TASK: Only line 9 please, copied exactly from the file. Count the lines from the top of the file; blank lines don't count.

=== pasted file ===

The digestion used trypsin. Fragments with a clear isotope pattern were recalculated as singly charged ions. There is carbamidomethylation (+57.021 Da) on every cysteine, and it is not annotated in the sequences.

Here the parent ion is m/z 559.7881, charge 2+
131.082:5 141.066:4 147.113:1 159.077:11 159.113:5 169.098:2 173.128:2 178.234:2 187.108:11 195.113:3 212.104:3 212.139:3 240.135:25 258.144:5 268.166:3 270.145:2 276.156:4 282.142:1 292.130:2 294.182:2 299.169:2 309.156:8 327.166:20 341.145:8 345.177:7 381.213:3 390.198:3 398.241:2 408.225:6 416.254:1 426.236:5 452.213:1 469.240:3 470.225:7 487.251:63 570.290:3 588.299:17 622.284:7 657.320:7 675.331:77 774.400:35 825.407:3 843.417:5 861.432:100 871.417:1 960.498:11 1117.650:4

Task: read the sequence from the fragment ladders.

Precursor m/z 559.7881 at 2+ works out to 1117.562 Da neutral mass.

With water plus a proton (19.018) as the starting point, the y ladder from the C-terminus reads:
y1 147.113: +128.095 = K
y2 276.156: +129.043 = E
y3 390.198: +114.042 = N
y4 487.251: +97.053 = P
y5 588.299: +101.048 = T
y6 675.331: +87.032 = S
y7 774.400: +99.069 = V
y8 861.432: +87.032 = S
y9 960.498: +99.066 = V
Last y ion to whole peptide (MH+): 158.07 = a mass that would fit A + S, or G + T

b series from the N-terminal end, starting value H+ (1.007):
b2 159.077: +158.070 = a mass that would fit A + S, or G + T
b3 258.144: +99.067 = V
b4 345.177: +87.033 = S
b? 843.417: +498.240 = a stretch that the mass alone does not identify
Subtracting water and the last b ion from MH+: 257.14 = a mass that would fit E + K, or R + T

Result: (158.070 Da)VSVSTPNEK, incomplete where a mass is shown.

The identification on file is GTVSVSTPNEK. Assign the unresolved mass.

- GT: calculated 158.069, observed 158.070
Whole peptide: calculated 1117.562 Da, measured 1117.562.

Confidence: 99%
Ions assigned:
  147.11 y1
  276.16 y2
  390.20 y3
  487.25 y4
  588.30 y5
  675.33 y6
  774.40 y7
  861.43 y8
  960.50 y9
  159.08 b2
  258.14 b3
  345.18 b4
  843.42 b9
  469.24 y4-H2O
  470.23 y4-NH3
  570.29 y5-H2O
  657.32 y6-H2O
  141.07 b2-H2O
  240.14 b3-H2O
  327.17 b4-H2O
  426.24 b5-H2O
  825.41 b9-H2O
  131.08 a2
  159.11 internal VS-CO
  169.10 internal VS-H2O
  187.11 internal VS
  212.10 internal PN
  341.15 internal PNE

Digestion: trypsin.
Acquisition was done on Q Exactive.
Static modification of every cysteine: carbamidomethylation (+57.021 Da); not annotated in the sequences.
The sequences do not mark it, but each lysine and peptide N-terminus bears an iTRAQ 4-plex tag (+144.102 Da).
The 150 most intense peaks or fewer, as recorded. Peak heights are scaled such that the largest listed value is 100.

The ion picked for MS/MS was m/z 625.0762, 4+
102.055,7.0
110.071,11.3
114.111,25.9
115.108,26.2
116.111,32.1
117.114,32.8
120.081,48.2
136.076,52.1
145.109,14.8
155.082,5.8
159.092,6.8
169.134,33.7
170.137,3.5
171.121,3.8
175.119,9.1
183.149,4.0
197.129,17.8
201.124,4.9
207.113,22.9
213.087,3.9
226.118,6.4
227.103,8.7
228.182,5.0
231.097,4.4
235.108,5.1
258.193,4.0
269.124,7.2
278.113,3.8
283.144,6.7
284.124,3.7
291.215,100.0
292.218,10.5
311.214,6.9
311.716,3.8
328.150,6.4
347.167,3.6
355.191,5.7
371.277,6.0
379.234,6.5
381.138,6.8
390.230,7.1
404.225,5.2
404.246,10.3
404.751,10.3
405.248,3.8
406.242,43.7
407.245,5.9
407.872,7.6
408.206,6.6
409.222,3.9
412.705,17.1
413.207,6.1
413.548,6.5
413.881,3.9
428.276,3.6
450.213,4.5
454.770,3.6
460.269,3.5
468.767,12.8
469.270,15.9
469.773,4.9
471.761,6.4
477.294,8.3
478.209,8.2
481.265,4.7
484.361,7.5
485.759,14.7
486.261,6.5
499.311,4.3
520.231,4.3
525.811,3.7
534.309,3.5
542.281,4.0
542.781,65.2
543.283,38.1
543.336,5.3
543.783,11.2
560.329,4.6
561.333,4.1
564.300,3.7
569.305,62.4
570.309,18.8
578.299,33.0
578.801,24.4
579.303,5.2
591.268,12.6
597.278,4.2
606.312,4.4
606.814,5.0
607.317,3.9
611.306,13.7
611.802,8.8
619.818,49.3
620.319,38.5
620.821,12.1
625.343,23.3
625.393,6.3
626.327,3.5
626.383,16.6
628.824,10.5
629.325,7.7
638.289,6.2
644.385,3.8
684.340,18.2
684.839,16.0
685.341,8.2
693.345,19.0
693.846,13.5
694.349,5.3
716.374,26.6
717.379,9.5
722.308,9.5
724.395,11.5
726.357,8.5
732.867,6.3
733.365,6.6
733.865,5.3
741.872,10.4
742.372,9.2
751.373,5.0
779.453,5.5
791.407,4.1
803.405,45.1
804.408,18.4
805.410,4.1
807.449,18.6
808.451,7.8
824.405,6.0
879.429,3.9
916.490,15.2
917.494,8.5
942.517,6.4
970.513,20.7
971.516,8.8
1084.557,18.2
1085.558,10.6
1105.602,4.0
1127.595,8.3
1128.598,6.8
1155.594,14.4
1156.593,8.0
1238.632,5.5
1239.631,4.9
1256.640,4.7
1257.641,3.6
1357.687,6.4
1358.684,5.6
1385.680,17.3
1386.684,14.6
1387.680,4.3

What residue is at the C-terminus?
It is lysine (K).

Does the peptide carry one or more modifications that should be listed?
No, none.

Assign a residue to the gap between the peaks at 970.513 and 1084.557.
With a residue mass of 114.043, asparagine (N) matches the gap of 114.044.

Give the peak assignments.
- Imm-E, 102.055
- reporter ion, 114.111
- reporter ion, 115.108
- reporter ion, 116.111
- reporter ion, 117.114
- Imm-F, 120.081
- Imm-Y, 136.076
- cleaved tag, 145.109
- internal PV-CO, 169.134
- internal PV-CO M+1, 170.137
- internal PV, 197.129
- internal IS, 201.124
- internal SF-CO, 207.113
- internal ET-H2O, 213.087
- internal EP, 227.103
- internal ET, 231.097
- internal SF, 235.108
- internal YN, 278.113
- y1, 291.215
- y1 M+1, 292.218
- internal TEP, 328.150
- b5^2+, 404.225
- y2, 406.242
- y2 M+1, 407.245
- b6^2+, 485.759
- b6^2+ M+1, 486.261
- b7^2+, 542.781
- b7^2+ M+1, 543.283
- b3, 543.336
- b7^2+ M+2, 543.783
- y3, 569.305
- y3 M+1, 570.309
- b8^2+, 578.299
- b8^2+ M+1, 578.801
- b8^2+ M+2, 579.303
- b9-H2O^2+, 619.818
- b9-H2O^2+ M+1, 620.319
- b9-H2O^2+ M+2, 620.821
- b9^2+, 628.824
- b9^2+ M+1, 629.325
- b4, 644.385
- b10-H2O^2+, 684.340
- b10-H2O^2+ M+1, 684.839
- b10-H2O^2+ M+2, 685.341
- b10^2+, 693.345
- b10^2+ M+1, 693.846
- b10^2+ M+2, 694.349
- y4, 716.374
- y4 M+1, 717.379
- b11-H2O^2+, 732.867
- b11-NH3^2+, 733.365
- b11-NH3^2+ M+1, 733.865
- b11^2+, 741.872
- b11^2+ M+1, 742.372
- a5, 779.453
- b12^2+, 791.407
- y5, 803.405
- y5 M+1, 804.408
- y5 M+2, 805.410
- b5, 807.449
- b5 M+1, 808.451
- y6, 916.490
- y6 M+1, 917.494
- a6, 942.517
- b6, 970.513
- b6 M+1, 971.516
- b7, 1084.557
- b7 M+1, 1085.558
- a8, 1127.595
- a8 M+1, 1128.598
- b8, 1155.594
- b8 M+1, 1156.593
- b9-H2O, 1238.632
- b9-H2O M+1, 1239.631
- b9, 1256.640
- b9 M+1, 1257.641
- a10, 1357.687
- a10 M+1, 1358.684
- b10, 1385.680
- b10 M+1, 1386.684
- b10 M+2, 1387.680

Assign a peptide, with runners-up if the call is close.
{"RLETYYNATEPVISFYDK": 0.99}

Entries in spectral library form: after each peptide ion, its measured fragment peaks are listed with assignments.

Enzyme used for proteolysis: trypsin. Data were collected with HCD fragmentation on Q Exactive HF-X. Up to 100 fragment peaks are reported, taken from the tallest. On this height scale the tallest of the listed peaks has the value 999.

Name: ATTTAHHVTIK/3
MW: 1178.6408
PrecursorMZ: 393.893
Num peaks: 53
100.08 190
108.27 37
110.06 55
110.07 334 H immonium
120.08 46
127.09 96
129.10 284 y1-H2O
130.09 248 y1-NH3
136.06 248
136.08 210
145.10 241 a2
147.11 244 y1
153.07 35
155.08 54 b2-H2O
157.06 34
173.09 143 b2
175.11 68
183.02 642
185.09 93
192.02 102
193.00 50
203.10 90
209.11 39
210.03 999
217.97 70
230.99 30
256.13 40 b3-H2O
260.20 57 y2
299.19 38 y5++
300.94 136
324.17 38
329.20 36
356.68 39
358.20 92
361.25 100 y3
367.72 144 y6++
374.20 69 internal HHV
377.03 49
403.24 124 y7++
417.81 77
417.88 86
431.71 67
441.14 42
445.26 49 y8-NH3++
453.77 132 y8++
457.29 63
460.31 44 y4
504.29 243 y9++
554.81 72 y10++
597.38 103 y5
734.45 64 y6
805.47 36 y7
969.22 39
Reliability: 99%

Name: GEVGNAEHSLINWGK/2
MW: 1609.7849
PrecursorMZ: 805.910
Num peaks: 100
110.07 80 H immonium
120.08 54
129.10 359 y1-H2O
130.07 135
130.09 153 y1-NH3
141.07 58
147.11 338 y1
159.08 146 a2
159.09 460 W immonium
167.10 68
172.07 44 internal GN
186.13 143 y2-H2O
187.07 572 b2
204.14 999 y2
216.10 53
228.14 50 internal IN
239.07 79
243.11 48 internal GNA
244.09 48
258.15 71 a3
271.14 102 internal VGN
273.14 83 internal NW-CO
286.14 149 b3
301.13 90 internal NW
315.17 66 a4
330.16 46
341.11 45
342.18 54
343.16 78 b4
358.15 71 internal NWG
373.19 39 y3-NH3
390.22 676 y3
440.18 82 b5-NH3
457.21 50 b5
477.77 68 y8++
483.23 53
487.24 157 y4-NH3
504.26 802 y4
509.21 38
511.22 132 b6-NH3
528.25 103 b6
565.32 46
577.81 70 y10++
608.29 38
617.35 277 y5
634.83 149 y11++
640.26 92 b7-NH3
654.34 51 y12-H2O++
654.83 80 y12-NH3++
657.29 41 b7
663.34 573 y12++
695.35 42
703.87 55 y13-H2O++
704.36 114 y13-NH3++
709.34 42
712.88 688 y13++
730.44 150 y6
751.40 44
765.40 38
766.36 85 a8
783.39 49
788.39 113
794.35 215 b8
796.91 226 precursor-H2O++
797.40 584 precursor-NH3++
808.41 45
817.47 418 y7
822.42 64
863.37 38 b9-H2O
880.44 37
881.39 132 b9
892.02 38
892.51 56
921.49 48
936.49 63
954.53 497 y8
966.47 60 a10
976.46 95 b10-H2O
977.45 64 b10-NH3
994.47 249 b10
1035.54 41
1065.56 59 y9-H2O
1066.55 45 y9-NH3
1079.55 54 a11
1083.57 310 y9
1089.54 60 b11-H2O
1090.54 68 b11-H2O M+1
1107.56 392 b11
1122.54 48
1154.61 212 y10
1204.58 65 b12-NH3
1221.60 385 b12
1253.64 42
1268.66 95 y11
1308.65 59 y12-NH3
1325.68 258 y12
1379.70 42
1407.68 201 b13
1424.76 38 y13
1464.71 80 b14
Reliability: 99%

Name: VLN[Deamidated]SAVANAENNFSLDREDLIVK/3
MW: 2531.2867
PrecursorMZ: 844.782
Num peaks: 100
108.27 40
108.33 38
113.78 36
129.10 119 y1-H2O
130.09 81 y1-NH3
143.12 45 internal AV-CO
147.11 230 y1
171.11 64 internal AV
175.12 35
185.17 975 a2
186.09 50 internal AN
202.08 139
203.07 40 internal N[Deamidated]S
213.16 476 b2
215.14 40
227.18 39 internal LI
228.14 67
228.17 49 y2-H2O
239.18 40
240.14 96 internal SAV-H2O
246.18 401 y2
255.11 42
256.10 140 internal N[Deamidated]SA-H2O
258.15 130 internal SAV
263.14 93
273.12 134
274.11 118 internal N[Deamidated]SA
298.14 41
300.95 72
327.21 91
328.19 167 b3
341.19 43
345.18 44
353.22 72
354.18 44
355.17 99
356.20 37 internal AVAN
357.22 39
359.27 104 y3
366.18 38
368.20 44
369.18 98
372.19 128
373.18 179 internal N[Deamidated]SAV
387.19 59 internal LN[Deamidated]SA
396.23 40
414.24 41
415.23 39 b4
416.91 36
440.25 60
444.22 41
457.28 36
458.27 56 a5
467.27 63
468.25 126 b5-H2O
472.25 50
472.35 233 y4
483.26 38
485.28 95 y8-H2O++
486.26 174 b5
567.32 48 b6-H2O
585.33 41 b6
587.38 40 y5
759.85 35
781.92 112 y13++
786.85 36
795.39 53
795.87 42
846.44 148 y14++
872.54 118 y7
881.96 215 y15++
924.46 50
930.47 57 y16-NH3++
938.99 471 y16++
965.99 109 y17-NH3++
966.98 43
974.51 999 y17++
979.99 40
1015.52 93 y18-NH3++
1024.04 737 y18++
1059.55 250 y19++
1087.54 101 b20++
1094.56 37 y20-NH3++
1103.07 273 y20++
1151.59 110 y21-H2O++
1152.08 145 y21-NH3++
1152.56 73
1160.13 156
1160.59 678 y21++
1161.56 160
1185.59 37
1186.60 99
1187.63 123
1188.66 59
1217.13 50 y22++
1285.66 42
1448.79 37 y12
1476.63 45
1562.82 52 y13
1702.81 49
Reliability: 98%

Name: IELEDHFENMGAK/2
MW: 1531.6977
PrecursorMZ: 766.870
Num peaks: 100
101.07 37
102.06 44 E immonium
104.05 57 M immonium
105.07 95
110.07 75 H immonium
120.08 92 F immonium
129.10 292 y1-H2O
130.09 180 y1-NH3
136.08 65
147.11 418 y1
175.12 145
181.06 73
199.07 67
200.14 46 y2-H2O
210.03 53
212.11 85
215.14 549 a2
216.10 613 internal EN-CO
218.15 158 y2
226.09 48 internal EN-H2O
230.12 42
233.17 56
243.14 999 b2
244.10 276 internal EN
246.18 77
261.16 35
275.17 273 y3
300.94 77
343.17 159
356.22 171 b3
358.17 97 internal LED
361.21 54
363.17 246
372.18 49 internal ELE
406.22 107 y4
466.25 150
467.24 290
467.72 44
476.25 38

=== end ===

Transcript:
y3 390.198: +114.042 = N